Saturday, August 16, 2008

True Fiction for child victims

No matter how one feels about the war in Iraq, all must surely agree that the children who are left behind are the innocent victims. As I watched news clips after the invasion of Iraq, I felt deep empathy and sorrow for the children pulled from the arms of a mom or dad, and in some cases, both, after a prolonged and tearful goodbye. I listened to a mother left behind with three preschool age children who at first missed their father. When he did not return right away, they refused to talk about him, for it was easier to forget him, than to suffer the pain of his "abandonment." When a new boy started school with my grandchildren, I learned that he had come to live with his grandparents when both his parents were deployed to fight in Iraq. 
How does that feel? I asked myself. But I knew, just from agony of homesickness I suffered from a two week separation from my parents when I was nine. And they were not that far away. Just multiply that experience a hundredfold or a thousandfold, and I'd have an idea. What if they never came back? was my next question. How could I know what that was like? I had recently lost my mother and five years before that, my dad. I know the ache of missing them. But I'm an adult. My parents were in their eighties and their deaths were not unexpected. I could only imagine how painful it would be for a nine year old to lose a parent.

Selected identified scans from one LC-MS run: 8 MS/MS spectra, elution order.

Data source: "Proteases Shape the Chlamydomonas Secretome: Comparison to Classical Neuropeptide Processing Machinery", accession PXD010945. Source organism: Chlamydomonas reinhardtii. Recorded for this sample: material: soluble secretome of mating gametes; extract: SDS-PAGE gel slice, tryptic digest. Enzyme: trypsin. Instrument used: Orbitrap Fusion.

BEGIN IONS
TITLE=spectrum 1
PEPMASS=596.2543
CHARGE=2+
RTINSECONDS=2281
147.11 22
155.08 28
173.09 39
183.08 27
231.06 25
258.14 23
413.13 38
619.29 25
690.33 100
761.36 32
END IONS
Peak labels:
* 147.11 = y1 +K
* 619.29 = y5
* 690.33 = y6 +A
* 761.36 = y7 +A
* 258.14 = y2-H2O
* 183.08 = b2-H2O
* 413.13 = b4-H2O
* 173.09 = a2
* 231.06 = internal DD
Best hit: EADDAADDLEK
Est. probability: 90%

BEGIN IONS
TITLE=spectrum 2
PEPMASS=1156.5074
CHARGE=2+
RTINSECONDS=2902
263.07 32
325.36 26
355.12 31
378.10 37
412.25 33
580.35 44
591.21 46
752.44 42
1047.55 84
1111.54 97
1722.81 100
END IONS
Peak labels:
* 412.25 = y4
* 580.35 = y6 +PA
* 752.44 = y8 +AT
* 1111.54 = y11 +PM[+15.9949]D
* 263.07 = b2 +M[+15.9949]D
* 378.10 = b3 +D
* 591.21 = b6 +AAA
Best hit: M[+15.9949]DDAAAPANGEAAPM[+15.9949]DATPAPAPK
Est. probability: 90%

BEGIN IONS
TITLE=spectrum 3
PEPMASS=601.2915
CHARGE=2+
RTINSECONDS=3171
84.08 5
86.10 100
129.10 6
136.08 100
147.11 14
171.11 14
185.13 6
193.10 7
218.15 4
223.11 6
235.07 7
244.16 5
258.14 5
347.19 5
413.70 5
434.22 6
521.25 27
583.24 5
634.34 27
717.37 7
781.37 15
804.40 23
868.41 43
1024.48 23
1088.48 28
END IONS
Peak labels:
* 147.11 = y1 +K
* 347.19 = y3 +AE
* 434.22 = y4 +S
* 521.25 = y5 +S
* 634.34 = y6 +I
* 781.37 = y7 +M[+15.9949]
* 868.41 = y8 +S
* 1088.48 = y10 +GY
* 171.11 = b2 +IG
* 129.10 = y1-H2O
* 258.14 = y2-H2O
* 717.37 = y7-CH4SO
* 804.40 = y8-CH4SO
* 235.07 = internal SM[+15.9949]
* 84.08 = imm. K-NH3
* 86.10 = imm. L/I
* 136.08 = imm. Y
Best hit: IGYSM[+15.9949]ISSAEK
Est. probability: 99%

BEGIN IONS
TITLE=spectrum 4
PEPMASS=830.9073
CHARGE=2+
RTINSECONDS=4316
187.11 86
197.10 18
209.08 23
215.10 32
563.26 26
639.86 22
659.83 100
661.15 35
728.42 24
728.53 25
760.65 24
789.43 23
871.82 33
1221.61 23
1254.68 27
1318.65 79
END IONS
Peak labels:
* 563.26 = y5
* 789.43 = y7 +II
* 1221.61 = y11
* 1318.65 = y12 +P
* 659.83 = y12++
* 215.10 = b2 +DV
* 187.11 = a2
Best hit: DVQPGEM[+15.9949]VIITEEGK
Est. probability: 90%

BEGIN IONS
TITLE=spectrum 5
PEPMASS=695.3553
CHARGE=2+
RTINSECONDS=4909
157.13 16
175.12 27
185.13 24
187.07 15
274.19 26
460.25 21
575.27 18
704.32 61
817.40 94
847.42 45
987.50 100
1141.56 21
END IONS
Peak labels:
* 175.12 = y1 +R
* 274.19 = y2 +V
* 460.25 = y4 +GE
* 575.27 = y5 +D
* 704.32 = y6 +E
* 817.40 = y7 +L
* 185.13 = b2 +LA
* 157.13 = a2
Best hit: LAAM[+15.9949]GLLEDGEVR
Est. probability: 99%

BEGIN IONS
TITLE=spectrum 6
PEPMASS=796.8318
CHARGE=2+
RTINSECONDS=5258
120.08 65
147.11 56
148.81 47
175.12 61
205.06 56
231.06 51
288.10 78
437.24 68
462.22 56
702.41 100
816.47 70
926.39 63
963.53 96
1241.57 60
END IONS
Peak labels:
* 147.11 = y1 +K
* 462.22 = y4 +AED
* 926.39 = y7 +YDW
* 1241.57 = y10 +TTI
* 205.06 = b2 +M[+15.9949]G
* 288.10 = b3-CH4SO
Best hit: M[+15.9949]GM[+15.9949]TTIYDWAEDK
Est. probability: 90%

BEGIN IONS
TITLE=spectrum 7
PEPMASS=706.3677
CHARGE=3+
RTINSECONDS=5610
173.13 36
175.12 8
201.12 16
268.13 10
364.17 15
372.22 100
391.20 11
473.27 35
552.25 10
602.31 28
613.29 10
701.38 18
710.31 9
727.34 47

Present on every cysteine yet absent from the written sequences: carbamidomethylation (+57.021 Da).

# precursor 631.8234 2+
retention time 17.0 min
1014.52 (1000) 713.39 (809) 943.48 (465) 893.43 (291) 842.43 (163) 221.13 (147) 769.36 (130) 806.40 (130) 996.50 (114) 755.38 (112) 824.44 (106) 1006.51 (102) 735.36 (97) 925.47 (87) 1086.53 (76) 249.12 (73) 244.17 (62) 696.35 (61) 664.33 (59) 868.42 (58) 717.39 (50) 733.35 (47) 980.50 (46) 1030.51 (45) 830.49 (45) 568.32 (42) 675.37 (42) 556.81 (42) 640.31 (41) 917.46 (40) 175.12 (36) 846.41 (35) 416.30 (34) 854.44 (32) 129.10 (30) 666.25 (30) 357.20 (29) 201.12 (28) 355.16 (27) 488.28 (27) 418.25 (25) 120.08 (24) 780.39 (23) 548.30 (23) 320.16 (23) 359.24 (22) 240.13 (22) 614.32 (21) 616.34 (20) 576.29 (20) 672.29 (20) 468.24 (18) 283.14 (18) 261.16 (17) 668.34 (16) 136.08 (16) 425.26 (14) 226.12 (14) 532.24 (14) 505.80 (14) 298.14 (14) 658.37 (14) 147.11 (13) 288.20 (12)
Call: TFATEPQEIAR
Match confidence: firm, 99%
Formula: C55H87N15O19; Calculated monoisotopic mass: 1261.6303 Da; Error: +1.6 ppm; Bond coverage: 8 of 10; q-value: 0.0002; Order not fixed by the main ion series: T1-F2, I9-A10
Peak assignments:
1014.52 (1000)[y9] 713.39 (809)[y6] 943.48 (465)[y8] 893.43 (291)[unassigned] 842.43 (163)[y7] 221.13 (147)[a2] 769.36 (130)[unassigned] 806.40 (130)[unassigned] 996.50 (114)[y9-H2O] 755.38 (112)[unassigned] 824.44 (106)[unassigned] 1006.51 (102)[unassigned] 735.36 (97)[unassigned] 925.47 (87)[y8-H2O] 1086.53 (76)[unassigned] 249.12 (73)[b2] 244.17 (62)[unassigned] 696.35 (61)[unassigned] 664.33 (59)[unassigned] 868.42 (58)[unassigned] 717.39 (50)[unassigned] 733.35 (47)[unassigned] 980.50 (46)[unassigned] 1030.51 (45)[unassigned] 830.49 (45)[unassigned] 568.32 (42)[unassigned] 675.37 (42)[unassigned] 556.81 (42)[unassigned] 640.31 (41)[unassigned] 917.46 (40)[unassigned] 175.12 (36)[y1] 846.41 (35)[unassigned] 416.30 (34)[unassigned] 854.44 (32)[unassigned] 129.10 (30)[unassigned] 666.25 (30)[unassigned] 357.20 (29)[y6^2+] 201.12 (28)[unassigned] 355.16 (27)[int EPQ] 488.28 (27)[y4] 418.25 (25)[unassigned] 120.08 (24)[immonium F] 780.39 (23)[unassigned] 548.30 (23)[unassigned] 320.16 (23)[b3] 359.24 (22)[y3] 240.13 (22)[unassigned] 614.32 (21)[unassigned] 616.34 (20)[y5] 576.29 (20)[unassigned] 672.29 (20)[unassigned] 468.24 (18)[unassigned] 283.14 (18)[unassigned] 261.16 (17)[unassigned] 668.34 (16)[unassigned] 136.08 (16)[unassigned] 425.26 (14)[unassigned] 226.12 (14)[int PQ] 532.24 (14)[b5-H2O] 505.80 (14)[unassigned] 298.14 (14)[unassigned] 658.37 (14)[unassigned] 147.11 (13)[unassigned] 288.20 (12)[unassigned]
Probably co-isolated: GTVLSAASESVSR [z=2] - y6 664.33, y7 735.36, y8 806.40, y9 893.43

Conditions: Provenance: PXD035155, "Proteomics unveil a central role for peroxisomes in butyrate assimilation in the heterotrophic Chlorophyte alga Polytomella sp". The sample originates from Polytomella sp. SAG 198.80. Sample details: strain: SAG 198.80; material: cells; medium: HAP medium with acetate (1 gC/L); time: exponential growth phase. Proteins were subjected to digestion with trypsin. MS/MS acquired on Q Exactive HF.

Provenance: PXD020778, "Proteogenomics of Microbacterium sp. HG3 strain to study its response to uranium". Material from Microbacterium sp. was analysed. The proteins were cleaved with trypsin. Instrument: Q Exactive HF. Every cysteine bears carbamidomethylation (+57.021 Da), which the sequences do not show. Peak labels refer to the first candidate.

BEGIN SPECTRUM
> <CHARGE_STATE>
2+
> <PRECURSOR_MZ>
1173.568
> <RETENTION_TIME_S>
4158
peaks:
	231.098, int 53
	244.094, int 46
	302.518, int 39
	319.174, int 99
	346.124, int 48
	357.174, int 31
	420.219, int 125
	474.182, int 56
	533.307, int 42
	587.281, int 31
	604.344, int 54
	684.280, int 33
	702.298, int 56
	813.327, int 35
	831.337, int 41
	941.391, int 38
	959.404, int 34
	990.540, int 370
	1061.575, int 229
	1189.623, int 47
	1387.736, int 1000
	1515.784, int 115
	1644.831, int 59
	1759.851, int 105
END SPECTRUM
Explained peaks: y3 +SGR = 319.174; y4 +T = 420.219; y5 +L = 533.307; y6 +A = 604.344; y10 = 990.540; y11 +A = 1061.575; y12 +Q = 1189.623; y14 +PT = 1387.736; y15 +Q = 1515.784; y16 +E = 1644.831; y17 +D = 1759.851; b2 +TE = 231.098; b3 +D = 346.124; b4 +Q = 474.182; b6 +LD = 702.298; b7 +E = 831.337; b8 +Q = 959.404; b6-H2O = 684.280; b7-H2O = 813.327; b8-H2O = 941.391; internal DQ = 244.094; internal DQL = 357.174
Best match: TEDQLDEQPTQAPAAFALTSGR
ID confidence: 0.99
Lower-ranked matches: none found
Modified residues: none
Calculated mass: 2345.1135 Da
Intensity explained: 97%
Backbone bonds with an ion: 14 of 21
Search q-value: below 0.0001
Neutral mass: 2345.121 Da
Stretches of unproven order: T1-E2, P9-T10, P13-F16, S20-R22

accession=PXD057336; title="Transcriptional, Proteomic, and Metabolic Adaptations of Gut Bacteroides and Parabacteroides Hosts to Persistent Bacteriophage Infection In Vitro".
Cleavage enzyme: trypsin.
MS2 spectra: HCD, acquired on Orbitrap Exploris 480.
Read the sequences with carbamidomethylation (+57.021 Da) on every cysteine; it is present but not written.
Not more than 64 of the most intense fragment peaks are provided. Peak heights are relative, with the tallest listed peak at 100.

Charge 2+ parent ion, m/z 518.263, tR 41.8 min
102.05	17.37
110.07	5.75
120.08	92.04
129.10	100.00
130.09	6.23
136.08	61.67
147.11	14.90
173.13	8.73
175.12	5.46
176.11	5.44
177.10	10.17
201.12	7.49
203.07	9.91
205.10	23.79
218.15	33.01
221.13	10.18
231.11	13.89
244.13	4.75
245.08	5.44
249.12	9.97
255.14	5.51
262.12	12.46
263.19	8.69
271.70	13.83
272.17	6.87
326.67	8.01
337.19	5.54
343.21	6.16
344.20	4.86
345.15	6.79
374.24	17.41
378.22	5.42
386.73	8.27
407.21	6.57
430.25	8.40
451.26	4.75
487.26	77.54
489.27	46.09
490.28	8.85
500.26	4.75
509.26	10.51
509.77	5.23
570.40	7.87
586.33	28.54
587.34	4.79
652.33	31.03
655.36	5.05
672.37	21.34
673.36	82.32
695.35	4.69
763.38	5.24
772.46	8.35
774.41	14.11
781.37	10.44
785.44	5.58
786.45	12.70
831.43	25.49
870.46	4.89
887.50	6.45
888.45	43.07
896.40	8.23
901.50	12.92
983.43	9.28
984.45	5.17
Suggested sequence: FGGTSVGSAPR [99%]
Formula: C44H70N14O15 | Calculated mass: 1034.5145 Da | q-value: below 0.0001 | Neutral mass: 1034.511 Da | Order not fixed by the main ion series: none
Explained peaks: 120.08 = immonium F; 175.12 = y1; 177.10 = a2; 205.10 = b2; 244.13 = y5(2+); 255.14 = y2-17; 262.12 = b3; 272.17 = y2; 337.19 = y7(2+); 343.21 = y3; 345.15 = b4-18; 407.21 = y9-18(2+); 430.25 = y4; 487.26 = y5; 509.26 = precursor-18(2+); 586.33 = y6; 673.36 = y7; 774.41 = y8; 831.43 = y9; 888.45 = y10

But imagine I did, getting into the heart and mind of Danny, a fictional nine-year-old boy, as best I could. He is a rancher's son, and very close to his father. They worked and played together, and when Danny asked for a horse of his own, his dad could not refuse him. The horse, Dragon, becomes Danny's pride and joy and constant companion until the day his father dies. Then he can't look at him anymore, sure that it was the expense of the horse that forced his dad to join the Air National Guard, go to Iraq, and die in a fiery plane crash. Blaming his horse and himself, he withdraws from everything. 
The story continues as the loss is compounded on his family, (himself, his mother, and older sister) each dealing with his or her grief privately. Financially unable to hold on to the mortgaged cattle ranch, they move to Denver to live with Danny's grandparents. 
Can Danny adapt? Will he survive this additional loss of everything he has ever known. Will he get his "Dragon" back? Will his family, torn apart by deep personal sorrow, ever regain the happy unity they once shared? When Danny confronts the "enemy," an Iraqi classmate in the Denver school, will blame and hatred overwhelm him?   
The answers may be found in "Danny's Dragon" by Janet Muirhead Hill in book stores or online at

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